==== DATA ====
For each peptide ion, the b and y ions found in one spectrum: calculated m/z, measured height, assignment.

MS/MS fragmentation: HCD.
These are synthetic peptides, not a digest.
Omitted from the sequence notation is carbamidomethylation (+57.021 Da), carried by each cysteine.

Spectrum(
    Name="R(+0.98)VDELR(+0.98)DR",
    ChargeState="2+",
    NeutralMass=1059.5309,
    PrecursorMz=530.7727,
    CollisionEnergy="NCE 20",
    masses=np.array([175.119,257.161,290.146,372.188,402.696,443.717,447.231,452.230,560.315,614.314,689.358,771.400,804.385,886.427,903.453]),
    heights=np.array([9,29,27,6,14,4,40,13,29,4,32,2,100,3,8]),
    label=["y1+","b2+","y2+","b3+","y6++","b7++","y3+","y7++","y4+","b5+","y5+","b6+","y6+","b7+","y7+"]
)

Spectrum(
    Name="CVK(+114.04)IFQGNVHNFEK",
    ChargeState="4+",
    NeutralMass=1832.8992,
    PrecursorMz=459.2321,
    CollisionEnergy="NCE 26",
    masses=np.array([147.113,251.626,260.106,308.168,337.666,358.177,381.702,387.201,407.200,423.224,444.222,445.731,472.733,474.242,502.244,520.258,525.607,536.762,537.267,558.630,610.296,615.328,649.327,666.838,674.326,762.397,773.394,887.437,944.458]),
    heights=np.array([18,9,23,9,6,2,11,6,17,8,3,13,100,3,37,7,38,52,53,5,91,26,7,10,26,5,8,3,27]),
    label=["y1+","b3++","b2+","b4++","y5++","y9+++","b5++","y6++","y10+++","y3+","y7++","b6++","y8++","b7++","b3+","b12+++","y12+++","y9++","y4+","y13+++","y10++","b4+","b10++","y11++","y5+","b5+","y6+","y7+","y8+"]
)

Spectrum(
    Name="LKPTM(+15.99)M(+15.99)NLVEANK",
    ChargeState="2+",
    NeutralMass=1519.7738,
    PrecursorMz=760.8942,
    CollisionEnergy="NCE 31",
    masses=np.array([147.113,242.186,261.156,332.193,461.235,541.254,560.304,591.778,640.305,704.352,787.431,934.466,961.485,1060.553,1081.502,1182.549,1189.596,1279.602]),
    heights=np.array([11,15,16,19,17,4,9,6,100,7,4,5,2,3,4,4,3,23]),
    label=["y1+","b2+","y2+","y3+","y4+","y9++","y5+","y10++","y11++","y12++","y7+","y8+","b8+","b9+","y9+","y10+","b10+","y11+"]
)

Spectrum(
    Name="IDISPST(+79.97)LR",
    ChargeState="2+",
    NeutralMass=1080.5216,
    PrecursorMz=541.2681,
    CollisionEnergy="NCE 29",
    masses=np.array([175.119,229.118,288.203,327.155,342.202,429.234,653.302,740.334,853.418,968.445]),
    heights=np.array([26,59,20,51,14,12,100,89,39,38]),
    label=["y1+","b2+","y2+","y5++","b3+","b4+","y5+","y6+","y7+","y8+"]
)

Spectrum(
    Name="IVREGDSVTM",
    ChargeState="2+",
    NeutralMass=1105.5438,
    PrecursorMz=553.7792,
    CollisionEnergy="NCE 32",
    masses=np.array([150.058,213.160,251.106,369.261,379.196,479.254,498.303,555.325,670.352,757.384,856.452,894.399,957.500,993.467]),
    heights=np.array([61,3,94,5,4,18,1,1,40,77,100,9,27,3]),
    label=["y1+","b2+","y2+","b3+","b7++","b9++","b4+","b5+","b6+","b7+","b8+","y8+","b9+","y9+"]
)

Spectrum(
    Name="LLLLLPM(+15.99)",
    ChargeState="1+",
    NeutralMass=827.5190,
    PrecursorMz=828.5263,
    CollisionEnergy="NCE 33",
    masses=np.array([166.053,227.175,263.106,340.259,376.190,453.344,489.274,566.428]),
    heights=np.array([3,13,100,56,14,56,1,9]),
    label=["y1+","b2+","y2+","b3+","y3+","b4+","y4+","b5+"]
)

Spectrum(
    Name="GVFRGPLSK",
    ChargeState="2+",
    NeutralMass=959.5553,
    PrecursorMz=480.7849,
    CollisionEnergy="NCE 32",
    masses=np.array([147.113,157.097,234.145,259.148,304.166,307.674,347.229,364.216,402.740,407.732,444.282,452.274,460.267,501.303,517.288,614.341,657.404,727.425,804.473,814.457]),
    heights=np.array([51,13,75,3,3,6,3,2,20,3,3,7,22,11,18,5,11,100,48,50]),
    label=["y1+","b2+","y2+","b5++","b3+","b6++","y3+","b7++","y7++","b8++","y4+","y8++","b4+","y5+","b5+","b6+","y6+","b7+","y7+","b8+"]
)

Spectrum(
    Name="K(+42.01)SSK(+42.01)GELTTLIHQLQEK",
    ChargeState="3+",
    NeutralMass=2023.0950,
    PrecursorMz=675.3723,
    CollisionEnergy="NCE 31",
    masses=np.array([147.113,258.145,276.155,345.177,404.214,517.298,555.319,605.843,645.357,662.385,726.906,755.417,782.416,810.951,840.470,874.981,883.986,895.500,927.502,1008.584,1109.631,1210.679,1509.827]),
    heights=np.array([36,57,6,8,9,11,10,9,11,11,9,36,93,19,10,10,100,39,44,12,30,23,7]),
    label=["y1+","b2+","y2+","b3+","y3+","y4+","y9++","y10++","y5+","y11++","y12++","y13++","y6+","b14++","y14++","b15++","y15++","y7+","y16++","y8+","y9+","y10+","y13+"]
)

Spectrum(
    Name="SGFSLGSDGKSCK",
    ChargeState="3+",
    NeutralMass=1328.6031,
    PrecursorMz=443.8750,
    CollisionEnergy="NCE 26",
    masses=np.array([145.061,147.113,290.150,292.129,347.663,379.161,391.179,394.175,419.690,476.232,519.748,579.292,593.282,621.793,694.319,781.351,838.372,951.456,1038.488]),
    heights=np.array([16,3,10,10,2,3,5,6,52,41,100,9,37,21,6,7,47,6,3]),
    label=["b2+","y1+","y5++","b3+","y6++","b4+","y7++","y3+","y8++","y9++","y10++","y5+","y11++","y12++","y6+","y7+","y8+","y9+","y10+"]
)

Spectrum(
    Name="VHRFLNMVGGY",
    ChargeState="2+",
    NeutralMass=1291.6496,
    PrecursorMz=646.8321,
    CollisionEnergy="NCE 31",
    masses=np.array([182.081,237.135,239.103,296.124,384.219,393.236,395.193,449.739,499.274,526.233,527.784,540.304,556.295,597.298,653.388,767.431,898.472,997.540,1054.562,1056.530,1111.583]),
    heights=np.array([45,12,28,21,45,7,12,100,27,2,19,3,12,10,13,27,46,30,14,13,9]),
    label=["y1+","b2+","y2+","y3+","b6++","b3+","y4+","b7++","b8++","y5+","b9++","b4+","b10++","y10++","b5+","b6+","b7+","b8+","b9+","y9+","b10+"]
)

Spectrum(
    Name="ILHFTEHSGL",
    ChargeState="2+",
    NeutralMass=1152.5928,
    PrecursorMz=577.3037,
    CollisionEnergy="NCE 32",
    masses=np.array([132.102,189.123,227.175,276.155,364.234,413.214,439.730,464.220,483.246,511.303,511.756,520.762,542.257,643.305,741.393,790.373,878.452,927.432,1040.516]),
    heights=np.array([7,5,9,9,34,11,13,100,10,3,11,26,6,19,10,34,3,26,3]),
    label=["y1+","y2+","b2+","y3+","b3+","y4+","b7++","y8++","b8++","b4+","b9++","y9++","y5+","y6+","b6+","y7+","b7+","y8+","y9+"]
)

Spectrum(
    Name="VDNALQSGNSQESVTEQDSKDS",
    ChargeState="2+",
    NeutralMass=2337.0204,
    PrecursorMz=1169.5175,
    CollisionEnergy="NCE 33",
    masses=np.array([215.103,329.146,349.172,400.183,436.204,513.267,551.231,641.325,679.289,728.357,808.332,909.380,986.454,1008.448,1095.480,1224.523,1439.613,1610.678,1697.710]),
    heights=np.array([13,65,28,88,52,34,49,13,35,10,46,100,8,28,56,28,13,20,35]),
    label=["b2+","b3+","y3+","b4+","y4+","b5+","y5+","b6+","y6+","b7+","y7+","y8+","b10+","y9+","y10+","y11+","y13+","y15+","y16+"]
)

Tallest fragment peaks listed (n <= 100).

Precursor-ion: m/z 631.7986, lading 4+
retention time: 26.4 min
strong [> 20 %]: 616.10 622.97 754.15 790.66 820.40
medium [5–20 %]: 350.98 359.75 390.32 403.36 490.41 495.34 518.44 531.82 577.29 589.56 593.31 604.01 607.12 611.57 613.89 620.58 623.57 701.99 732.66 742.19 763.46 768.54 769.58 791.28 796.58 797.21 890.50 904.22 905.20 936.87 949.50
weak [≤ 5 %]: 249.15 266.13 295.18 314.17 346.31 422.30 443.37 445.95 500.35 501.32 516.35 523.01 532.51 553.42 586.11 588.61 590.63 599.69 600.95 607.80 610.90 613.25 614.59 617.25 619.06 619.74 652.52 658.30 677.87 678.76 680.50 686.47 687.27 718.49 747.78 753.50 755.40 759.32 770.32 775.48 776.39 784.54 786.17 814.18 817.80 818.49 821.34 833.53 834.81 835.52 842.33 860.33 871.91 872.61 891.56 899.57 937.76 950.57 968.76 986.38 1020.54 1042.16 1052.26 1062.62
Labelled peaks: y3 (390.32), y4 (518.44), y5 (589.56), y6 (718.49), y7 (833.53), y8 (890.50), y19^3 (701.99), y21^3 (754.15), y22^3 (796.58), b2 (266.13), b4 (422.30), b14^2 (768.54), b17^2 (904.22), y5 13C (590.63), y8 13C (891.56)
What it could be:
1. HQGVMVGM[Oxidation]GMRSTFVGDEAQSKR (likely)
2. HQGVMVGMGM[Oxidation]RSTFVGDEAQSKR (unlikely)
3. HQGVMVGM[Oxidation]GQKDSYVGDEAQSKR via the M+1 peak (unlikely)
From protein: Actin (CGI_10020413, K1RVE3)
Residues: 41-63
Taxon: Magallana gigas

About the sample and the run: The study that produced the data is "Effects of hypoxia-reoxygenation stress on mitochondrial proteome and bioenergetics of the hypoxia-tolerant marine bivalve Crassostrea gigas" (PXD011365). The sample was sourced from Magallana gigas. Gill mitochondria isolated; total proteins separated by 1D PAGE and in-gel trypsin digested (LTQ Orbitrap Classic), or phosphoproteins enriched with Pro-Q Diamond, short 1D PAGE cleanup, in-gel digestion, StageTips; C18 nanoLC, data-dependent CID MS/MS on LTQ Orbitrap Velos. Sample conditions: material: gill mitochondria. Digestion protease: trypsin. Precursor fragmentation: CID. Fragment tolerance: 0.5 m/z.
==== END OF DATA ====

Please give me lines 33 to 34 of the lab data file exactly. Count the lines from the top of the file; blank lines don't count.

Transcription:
    label=["y1+","b2+","y2+","y3+","y4+","y9++","y5+","y10++","y11++","y12++","y7+","y8+","b8+","b9+","y9+","y10+","b10+","y11+"]
)